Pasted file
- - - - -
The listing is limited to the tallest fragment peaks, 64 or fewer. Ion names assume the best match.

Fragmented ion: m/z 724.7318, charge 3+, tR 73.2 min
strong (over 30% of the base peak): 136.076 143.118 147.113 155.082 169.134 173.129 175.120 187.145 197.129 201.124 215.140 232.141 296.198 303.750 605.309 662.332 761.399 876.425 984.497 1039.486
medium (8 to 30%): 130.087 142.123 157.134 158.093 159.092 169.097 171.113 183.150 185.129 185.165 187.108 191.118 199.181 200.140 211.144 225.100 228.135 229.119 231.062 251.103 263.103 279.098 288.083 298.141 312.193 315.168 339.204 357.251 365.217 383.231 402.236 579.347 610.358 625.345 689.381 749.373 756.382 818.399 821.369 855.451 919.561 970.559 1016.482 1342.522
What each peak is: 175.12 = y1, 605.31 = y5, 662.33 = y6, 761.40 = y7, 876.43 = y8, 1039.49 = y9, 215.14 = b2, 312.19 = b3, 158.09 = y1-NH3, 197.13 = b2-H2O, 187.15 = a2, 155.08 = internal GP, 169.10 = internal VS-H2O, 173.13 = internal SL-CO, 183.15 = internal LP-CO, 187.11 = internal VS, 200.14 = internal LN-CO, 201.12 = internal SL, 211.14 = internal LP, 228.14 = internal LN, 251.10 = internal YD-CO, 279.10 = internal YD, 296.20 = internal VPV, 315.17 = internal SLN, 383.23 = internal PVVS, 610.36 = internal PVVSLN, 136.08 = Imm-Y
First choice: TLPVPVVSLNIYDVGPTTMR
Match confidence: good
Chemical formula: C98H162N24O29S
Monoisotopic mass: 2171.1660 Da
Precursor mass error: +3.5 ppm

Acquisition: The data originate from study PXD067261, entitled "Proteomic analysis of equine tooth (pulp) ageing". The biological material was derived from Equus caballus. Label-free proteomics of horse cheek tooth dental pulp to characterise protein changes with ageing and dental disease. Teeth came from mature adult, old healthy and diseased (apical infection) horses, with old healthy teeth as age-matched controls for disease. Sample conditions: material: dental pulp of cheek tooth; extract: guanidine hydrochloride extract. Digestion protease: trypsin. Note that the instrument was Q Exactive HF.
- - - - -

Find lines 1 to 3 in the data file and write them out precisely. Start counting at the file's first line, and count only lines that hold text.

The listing is limited to the tallest fragment peaks, 64 or fewer. Ion names assume the best match.

Fragmented ion: m/z 724.7318, charge 3+, tR 73.2 min
strong (over 30% of the base peak): 136.076 143.118 147.113 155.082 169.134 173.129 175.120 187.145 197.129 201.124 215.140 232.141 296.198 303.750 605.309 662.332 761.399 876.425 984.497 1039.486